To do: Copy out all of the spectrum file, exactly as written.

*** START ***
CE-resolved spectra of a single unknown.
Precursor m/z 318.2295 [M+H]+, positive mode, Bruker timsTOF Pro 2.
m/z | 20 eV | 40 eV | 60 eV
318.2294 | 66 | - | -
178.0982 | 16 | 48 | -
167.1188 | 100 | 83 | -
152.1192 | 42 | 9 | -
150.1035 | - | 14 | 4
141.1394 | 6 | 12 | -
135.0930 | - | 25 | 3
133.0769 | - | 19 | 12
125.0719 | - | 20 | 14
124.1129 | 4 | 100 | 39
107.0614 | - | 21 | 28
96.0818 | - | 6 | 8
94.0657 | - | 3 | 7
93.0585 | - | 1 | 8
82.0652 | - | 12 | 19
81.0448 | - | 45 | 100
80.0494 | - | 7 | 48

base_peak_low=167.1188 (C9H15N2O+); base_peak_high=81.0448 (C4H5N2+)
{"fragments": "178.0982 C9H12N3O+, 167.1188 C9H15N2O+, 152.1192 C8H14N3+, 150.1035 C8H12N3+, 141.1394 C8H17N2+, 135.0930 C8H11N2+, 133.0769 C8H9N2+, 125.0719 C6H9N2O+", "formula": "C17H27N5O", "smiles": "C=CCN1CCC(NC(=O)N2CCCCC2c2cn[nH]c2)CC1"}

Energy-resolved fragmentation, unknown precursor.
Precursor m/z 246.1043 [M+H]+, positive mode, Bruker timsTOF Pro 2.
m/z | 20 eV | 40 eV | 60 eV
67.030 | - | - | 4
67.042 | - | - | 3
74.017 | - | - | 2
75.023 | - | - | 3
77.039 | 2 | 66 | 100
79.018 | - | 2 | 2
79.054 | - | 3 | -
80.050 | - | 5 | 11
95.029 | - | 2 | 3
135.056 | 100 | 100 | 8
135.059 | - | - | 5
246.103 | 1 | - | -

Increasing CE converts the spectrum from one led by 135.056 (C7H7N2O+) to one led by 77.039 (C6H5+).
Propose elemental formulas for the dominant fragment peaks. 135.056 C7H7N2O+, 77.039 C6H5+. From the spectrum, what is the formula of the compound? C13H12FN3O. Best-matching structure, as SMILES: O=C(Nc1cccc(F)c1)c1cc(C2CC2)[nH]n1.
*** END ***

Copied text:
CE-resolved spectra of a single unknown.
Precursor m/z 318.2295 [M+H]+, positive mode, Bruker timsTOF Pro 2.
m/z | 20 eV | 40 eV | 60 eV
318.2294 | 66 | - | -
178.0982 | 16 | 48 | -
167.1188 | 100 | 83 | -
152.1192 | 42 | 9 | -
150.1035 | - | 14 | 4
141.1394 | 6 | 12 | -
135.0930 | - | 25 | 3
133.0769 | - | 19 | 12
125.0719 | - | 20 | 14
124.1129 | 4 | 100 | 39
107.0614 | - | 21 | 28
96.0818 | - | 6 | 8
94.0657 | - | 3 | 7
93.0585 | - | 1 | 8
82.0652 | - | 12 | 19
81.0448 | - | 45 | 100
80.0494 | - | 7 | 48

base_peak_low=167.1188 (C9H15N2O+); base_peak_high=81.0448 (C4H5N2+)
{"fragments": "178.0982 C9H12N3O+, 167.1188 C9H15N2O+, 152.1192 C8H14N3+, 150.1035 C8H12N3+, 141.1394 C8H17N2+, 135.0930 C8H11N2+, 133.0769 C8H9N2+, 125.0719 C6H9N2O+", "formula": "C17H27N5O", "smiles": "C=CCN1CCC(NC(=O)N2CCCCC2c2cn[nH]c2)CC1"}

Energy-resolved fragmentation, unknown precursor.
Precursor m/z 246.1043 [M+H]+, positive mode, Bruker timsTOF Pro 2.
m/z | 20 eV | 40 eV | 60 eV
67.030 | - | - | 4
67.042 | - | - | 3
74.017 | - | - | 2
75.023 | - | - | 3
77.039 | 2 | 66 | 100
79.018 | - | 2 | 2
79.054 | - | 3 | -
80.050 | - | 5 | 11
95.029 | - | 2 | 3
135.056 | 100 | 100 | 8
135.059 | - | - | 5
246.103 | 1 | - | -

Increasing CE converts the spectrum from one led by 135.056 (C7H7N2O+) to one led by 77.039 (C6H5+).
Propose elemental formulas for the dominant fragment peaks. 135.056 C7H7N2O+, 77.039 C6H5+. From the spectrum, what is the formula of the compound? C13H12FN3O. Best-matching structure, as SMILES: O=C(Nc1cccc(F)c1)c1cc(C2CC2)[nH]n1.